Keeping the Press in Perspective
I'm reading Theodore Rex, Edmund Morris' second volume in his study of America's youngest president, Theodore "Teddy" Roosevelt. This volume covers the years of his two presidential terms, beginning in 1901. One of Roosevelt's first acts as President was to invite America's most prestiguous and well-known Negro (as they were known back then), Booker T. Washington, to dine at the White House. It was the first time that a black had dined there officially and it caused quite a stir across America. Southern newspaper were vitriolic.
For his example, Morris found an editorial quote from the old Memphis Scimitar! This was one of the ancestors to the modern Commercial Appeal. Here's what they had to say:
The most damnable outrage which has ever been perpetrated by any citizen of the United Staes was committed yesterday by the President, when he invited a nigger to dine with him at the White House. It would not be worth more than a passing notice if Theodore Roosevelt had sat down to dinner in his own home with a Pullman car porter, but Roosevelt the individual and Roosevelt the President are not to be viewed in the same light.Posted just as a reminder that simply because the solons at the local paper say something, doesn't mean it's always right, or even decent.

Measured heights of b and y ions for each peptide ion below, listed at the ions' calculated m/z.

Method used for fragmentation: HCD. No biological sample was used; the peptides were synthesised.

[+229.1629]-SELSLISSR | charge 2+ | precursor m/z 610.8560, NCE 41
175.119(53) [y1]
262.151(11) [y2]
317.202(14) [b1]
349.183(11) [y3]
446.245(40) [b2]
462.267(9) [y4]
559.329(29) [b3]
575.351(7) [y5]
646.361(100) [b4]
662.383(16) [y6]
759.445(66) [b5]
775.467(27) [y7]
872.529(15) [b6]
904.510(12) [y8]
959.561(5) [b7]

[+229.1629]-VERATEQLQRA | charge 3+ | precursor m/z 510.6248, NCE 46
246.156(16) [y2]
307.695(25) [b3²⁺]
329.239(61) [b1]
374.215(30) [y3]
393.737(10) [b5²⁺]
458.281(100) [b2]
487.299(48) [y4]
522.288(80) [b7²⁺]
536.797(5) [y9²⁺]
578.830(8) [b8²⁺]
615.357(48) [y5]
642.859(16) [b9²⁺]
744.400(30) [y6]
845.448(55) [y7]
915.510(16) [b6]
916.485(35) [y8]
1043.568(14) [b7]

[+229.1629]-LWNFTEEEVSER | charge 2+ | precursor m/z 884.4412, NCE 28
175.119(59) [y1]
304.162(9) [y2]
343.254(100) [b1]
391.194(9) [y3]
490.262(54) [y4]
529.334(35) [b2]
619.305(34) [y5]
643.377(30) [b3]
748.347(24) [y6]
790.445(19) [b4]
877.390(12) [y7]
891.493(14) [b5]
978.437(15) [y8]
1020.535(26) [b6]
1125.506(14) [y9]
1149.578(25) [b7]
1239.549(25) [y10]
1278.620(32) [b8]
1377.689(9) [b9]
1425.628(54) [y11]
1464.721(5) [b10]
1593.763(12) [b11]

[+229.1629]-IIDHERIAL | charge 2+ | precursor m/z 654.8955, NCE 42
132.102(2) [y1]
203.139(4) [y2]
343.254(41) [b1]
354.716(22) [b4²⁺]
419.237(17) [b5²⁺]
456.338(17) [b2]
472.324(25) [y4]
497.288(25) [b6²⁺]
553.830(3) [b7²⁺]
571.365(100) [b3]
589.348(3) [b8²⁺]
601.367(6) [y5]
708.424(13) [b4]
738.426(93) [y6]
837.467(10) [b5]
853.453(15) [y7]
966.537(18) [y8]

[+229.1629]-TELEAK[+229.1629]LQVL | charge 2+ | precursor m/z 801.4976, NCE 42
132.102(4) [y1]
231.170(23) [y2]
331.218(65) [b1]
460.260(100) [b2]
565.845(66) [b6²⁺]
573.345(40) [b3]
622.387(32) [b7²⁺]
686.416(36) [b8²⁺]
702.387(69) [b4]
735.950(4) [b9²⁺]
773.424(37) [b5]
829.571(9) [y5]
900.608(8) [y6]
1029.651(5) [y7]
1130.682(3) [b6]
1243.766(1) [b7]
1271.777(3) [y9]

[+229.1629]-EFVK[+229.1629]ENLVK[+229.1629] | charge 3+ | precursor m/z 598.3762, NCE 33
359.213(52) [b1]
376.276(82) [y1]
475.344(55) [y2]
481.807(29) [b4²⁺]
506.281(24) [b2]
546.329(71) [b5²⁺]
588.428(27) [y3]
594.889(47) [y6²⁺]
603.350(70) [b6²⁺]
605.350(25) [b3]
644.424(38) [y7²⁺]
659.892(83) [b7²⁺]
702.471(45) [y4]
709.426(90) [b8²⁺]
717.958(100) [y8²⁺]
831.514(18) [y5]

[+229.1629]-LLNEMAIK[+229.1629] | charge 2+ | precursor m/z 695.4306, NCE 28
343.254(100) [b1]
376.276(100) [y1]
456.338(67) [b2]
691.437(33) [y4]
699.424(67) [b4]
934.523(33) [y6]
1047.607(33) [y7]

It is only very recently that President Roosevelt boasted that his mother was a Southern woman, and that he is half Southern by reason of that fact. By inviting a nigger to his table he pays his mother small duty.... No Southern woman with a proper self-respect would now accept an invitation to the White House, nor would President Roosevelt be welcomed today in Southern homes. He has not inflamed the anger of the Southern people; he has excited their disgust.
Historical note: it was the last time, for many years more, that a black dined in the White House.